CHOPRA FOUNDATION NEWS

  • Solving Climate Change Now: The Clean Energy “Moonshot” Approach

    Posted on: October 17, 2014 | Comments: 0

     

    Picking climate change as the problem I’d like to fix is the easy part — who wouldn’t pick it? The hard part is to envision a solution that isn’t either blue sky or far away in the future. That’s where a unique program called the California Clean Energy “Moonshot” offers a real-time, present moment answer.

    The “Moonshot” is a community effort that can be expanded globally. It aims at 100 percent renewable energy production with 0 percent carbon emissions. How? Several premises are at work:

    • The technologies for renewable clean energy already exist in the form of solar and wind power, hydrogen fuel cells, and advanced storage techniques for electricity.
    • Large power grids lose massive amounts of energy during transmission. They are inefficient, inflexible, and no one wants them built in their backyard.
    • By turning to microgrids at the community level, the liabilities of massive power grids are eliminated.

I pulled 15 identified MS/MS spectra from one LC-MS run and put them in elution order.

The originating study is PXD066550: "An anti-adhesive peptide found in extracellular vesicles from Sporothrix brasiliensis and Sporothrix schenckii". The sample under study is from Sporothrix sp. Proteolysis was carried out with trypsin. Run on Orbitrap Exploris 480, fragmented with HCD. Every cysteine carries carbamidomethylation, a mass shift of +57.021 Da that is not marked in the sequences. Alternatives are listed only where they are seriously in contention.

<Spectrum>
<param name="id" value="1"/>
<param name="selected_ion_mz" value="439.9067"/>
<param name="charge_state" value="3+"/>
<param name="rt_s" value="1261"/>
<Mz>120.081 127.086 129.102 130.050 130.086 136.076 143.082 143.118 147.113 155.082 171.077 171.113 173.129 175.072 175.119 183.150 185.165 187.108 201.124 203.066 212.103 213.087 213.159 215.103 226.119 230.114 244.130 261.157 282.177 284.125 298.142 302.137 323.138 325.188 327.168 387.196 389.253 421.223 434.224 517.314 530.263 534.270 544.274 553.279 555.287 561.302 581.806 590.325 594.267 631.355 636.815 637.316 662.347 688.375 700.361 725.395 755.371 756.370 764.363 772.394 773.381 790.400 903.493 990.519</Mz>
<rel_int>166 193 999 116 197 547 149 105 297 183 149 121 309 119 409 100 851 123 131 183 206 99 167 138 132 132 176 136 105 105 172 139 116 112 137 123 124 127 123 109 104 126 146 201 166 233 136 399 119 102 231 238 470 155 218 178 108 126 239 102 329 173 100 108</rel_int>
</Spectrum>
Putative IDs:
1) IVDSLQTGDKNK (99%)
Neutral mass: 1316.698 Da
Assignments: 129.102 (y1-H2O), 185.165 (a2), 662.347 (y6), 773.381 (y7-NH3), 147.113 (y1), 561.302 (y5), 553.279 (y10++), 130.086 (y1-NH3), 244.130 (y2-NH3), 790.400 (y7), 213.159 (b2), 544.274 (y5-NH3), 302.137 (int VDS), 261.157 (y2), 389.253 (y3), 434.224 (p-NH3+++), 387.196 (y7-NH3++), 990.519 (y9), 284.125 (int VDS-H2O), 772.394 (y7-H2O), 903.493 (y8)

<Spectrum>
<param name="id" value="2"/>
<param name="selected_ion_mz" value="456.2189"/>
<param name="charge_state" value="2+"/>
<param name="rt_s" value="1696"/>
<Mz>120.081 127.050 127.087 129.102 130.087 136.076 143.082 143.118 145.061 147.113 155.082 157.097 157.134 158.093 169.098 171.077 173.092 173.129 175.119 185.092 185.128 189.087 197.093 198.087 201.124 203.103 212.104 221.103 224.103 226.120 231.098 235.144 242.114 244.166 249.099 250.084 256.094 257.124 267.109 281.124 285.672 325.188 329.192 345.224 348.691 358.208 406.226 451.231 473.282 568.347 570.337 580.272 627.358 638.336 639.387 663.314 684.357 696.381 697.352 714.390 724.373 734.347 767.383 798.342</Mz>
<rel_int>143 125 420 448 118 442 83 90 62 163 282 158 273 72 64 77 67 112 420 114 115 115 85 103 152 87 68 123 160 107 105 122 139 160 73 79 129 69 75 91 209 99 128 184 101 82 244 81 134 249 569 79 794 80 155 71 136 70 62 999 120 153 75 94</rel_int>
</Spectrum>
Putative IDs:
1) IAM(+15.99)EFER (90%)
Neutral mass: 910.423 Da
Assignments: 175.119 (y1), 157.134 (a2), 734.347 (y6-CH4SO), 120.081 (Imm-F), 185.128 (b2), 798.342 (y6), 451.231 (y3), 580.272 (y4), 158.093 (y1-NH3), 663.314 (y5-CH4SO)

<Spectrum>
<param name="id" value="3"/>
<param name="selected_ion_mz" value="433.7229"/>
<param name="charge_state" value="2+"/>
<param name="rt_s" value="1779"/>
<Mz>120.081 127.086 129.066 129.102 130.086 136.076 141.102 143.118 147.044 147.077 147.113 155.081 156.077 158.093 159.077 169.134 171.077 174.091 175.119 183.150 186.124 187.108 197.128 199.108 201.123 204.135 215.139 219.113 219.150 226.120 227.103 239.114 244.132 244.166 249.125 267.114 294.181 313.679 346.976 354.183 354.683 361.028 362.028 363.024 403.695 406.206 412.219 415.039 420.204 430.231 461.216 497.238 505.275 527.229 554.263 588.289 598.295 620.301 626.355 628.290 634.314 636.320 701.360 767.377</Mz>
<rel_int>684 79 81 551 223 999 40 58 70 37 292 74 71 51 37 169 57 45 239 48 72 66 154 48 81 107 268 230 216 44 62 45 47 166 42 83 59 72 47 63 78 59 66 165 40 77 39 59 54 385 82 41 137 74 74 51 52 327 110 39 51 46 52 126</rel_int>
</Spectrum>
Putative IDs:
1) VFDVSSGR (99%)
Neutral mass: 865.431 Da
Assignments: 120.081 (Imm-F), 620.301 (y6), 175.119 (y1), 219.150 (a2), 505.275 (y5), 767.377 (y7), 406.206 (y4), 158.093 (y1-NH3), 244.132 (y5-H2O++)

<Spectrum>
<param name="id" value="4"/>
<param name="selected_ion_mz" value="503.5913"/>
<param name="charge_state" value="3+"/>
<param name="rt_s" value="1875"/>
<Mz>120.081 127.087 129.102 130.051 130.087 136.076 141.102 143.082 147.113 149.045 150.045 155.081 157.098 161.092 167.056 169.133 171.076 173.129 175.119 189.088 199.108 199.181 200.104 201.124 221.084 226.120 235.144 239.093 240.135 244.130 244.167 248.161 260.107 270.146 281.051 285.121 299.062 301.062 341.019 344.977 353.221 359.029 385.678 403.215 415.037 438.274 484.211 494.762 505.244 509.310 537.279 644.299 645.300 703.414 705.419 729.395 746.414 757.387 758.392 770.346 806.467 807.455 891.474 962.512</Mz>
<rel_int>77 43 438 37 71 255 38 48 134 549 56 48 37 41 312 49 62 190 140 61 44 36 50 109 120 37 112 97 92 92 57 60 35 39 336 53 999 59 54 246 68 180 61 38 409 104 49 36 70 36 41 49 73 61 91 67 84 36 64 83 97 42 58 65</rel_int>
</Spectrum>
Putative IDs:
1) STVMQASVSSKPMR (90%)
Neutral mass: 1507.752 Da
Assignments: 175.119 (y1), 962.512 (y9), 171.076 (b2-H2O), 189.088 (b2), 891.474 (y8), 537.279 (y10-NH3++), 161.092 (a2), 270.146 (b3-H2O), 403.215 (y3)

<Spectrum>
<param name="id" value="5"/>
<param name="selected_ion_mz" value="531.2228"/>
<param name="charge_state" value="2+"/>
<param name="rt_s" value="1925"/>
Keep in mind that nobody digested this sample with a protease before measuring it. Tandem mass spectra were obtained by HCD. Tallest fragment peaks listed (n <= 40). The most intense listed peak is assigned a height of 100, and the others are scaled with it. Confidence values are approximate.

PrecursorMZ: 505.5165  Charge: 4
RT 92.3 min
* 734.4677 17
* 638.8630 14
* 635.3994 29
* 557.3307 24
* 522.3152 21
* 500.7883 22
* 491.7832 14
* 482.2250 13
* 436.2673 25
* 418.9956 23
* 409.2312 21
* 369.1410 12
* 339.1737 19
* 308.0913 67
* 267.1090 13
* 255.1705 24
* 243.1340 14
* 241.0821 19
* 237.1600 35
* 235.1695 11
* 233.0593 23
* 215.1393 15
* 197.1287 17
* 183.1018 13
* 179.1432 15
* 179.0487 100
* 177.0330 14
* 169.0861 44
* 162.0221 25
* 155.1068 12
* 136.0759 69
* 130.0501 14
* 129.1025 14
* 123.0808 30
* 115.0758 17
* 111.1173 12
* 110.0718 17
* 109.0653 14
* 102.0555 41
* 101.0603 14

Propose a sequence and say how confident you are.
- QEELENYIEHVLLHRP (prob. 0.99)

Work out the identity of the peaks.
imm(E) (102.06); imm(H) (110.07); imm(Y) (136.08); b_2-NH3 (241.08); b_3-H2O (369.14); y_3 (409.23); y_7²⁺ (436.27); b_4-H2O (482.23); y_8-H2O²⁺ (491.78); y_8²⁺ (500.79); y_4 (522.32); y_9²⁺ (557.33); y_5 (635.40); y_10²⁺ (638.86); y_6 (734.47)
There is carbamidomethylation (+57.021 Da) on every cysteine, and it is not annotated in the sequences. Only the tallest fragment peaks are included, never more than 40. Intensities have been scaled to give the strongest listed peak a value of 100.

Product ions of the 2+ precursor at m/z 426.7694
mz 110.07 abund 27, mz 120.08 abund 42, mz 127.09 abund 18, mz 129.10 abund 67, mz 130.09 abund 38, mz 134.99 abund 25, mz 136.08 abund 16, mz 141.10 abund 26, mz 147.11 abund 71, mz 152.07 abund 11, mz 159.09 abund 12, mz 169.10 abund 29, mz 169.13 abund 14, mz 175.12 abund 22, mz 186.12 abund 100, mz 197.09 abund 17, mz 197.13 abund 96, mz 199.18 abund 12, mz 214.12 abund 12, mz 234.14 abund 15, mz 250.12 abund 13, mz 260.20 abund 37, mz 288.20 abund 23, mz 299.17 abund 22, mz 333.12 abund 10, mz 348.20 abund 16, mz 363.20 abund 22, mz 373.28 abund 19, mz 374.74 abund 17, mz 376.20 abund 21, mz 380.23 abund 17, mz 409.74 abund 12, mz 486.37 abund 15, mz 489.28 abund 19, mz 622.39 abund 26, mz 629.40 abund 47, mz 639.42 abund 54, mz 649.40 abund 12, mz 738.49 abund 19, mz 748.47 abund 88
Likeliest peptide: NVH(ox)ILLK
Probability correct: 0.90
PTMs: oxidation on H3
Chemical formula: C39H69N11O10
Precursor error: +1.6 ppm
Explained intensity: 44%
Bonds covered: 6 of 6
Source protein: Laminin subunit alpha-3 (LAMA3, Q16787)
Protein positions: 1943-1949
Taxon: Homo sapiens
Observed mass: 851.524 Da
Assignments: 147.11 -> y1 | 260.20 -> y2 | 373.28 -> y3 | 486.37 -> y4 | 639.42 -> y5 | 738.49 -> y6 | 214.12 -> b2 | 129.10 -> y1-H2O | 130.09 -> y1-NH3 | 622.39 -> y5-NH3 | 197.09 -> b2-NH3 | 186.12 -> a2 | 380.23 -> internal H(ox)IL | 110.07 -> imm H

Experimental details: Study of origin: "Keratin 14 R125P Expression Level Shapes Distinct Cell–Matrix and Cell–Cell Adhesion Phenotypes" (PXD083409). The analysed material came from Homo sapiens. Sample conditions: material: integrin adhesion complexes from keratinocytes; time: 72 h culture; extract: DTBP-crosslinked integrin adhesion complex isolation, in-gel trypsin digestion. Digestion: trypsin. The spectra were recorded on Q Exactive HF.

• Microgrids can be made profitable enough to attract business investment, with vast pools of private capital waiting in the wings to fund them.
  • A Science of Miracles — No Longer Optional? (Part 2)

    Posted on: October 15, 2014 | Comments: 0

    By Deepak Chopra, MD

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    For most people, miracles are something left behind in childhood. They require innocent belief, not adult rationality. The camp of vocal skeptics and atheists provide a crossroads, in fact, where one way leads to irrationality, the other to rationality, as if this definitively defines where the truth lies. If you don’t take the way of rationality, you will wind up in the realm of superstition, primitive myths, magical thinking, and bogus miracles.

     

    Why, then, did Einstein make his famous remark that either nothing is a miracle or everything is a miracle? Because he saw deeper into reality than the simplistic either/or of skeptics and atheists. As we saw in Part 1 of this series, there is no credible scientific theory that describes how the mind interfaces with reality. This means that there is no theory that proves the existence of miracles or disproves it. Until we can fully explain consciousness, we can’t fully explain the events that occur in consciousness.